Home Video Reviews
The project was obviously a personal one for co-producer Gould, whose own taste for action helped inspire the story; the script is the handiwork of co-producer, veteran character actor and Gould crony Joseph Walsh, who admittedly drew upon their own escapades in rendering his narrative. Bill Denny (Segal), one of the meandering tale's protagonists, puts in the occasional hour at his job as a L.A. magazine editor when he's not feeding his habit. His fate intertwines with that of Charlie Walters (Gould), who's got no apparent livelihood beyond his gaming, but seemingly does well enough to share a tacky rancher with a pair of amiable hookers (Ann Prentiss, Gwen Welles). Their first encounter comes while sharing the table at a poker hall, where Charlie's success is sufficient to provoke one short-tempered player into slugging dealer Bill. In the wake of the melee that follows, they have a chance encounter at a local bar; this set-up allows for the film's signature moments, ad-libbed by the two leads, where they wager on Bill's ability to name all Seven Dwarves.
Charlie and Bill get to bond even further when they get mugged for their winnings and picked up on drunk and disorderly charges. As the friendship grows, Bill finds himself simultaneously discomfited and fascinated by Charlie's quirky existence, and gets himself all too easily coaxed out of the office when Charlie wants his presence at the track or at ringside. Bill's cravings, unfortunately, begin to run up against a seeming interminable losing streak, and he drives himself further and further into hock, incurring the wrath of his about-out-of-patience bookie (Walsh). With Charlie staking him, the pair head to Reno in order to buy into a huge-stakes game, with Bill's life riding on their success.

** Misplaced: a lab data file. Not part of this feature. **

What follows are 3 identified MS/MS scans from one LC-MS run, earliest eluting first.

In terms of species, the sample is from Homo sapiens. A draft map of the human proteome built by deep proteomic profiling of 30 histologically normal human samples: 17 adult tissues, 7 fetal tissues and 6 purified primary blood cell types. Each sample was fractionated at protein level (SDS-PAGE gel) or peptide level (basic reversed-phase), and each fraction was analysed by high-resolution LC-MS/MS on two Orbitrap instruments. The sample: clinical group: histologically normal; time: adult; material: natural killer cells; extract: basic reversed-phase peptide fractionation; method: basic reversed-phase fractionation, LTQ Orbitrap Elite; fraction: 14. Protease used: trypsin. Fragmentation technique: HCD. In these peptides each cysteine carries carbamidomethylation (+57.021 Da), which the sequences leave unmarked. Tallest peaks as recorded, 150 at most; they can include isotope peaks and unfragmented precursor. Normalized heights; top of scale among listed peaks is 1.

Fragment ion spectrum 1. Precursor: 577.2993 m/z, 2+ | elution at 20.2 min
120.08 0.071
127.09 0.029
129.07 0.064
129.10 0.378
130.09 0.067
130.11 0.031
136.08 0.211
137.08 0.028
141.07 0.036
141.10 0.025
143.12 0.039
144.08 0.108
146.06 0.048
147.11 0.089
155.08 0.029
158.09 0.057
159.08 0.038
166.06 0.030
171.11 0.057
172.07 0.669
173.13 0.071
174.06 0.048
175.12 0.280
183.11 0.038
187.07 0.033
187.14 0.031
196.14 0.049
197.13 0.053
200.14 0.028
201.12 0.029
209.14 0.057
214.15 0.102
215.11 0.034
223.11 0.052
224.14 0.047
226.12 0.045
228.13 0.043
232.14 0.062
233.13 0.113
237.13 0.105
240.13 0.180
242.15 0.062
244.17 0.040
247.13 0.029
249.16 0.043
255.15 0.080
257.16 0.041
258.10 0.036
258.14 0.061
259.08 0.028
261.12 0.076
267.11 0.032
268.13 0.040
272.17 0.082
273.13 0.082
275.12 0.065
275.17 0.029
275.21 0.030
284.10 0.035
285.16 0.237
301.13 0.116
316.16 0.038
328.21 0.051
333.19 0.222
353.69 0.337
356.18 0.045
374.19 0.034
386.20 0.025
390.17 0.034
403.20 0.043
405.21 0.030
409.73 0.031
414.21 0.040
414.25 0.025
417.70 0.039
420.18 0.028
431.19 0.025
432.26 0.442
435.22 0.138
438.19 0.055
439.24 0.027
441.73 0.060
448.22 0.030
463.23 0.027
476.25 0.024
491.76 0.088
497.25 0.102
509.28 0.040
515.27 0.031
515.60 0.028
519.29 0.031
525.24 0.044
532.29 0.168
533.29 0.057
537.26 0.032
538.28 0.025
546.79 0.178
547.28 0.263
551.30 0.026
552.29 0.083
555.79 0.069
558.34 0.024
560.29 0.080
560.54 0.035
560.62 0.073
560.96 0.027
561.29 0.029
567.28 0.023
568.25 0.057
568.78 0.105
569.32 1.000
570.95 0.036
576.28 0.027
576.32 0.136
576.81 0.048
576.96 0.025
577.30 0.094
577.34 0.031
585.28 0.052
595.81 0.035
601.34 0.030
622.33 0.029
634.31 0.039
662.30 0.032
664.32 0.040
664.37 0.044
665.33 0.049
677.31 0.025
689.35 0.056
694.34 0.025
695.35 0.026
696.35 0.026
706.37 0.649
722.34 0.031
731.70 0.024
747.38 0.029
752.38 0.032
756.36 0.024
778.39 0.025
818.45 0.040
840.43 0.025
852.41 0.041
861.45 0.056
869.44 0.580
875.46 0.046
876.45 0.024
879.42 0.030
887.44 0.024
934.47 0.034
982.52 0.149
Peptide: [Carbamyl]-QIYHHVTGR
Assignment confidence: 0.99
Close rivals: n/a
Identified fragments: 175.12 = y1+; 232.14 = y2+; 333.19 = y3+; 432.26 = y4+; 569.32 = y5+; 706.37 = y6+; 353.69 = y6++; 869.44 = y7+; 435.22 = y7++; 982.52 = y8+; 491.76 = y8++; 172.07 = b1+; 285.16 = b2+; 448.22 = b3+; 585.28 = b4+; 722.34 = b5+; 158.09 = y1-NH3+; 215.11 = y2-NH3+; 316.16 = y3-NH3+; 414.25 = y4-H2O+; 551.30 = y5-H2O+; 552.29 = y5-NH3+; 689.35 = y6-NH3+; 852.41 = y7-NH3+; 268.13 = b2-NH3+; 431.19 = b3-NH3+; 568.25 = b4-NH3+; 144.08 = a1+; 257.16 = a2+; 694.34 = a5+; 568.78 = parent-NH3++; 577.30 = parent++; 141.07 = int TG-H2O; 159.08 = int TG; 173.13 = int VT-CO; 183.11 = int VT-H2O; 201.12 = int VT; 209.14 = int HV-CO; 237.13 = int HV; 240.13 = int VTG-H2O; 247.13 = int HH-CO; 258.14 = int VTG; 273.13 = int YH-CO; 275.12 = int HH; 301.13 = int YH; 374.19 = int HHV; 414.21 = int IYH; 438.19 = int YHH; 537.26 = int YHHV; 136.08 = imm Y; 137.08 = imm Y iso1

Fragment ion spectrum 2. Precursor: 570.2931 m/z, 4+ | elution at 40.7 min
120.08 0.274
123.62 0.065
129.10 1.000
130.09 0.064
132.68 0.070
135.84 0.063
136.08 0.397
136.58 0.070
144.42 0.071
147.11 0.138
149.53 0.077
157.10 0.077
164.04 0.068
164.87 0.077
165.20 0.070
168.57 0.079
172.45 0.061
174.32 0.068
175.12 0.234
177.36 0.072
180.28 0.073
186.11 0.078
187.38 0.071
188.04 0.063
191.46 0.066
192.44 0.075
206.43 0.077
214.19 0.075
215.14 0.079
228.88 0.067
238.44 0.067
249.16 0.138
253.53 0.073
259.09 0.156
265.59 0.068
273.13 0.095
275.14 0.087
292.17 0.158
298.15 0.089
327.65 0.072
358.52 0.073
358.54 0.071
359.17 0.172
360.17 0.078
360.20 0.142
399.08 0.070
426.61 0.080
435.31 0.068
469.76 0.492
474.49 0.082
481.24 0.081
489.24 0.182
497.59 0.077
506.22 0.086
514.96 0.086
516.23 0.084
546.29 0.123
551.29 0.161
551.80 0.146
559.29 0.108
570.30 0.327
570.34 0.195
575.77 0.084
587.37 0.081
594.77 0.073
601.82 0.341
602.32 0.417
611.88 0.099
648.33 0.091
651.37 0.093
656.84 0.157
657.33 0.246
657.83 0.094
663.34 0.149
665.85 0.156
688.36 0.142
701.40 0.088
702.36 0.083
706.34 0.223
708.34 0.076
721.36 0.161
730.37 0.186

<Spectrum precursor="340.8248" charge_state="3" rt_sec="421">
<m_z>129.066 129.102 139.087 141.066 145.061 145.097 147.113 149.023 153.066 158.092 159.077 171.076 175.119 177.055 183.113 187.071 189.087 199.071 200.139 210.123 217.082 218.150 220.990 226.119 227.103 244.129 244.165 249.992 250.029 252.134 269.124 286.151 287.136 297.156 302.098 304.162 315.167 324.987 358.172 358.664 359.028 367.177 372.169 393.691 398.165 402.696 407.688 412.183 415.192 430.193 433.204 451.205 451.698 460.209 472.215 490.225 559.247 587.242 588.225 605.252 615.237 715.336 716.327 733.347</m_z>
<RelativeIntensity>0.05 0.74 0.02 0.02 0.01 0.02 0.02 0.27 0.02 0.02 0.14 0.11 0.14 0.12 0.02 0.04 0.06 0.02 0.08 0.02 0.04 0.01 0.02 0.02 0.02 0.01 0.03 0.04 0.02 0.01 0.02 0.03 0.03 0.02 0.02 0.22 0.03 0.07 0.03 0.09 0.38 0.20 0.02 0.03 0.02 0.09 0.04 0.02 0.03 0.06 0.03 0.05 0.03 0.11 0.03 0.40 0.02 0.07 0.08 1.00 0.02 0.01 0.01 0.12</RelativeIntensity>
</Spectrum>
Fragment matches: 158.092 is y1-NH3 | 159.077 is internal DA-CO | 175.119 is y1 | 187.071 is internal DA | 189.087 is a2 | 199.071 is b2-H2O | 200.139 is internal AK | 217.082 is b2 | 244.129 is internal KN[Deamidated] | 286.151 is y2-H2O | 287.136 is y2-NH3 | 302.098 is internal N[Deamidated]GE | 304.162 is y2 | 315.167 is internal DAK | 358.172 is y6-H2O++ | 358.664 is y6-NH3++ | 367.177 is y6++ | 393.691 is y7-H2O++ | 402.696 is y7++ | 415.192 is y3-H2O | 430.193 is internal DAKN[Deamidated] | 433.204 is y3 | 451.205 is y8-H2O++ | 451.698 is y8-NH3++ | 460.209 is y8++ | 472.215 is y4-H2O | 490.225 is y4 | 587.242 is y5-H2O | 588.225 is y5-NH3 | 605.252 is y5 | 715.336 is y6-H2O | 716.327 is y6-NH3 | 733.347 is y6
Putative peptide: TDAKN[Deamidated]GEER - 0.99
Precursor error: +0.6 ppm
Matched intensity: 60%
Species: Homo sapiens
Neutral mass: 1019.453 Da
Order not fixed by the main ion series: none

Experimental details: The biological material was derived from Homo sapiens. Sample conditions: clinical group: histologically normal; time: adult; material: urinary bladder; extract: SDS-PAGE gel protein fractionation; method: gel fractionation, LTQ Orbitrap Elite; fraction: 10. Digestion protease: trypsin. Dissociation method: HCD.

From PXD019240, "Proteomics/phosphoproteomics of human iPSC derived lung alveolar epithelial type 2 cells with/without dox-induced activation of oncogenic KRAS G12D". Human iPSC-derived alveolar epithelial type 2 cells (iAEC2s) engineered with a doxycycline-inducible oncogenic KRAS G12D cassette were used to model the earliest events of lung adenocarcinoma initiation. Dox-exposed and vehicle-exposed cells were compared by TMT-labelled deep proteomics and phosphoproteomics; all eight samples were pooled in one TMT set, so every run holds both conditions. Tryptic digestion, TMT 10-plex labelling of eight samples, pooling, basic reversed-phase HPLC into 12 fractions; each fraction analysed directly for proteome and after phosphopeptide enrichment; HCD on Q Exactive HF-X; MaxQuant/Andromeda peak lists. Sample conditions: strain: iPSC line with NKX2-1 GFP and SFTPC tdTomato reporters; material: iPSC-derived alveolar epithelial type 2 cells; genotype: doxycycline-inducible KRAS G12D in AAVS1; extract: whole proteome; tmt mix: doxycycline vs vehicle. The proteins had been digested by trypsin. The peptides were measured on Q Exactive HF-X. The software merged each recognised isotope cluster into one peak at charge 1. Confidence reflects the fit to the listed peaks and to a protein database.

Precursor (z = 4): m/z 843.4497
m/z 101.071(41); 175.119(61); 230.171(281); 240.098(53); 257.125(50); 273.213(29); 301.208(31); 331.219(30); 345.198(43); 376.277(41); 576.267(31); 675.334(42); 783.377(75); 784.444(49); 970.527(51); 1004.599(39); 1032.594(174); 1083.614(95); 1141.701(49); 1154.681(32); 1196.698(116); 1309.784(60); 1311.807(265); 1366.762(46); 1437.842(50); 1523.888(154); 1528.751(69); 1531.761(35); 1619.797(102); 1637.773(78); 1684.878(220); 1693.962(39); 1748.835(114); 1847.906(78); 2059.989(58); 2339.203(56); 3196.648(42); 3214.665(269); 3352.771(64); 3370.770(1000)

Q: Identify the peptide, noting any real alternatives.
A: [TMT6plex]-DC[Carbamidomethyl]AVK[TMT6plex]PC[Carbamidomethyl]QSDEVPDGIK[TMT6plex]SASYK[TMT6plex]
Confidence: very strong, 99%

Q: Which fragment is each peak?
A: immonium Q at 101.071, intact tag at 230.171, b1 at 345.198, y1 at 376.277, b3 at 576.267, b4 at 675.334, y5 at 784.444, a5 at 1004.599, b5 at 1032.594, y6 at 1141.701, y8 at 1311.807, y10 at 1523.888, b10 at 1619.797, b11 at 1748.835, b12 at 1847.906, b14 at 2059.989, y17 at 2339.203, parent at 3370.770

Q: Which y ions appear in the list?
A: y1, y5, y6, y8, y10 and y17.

For that stretch between M*A*S*H (1970) and Nashville (1975), Altman was inarguably at the top of his game, enjoying his largest commercial successes and an unbroken string of critical acclaim. California Split is typical of his idiosyncratic approach, character-driven in the extreme and replete with the trademarked layers of dialogue and action that challenge the viewer's focus. (The film was the first to utilize eight-track recording, and Altman milks the effect for all it's worth.) Charlie's lifestyle is rendered with a singular earthiness; for the most part, the film's extras were recruited from the recovery house Synanon.
The movie benefits from the frequently improvised work of the two stars, each then at the height of his box-office appeal. Welles and Prentiss offered endearing characterizations, and enjoyable efforts abound throughout the cast, from Walsh's brother Edward as the boys' poker-hall nemesis to Altman regular Bert Remsen as a transvestite client of the girls. You can briefly catch Jeff Goldblum, in his movie debut, as Segal's boy boss.
The image transfer for the DVD leans toward the grainy, but for films of the era in general and Altman's efforts in particular, that's hardly surprising, and it therefore doesn't detract from the overall experience. The DVD's most noteworthy extra is the audio commentary, in which Altman, Gould, Segal and Walsh sit down to review their handiwork for the first time in an apparent while. It's nothing incredibly profound-- Altman, quizzed by one of the actors about a choice of camera set-up, declared that he didn't remember-- but the anecdotes are pleasant enough, and fans will have a good time.
For more information about California Split, visit Sony Pictures. To order California Split, go to TCM Shopping.
by Jay S. Steinberg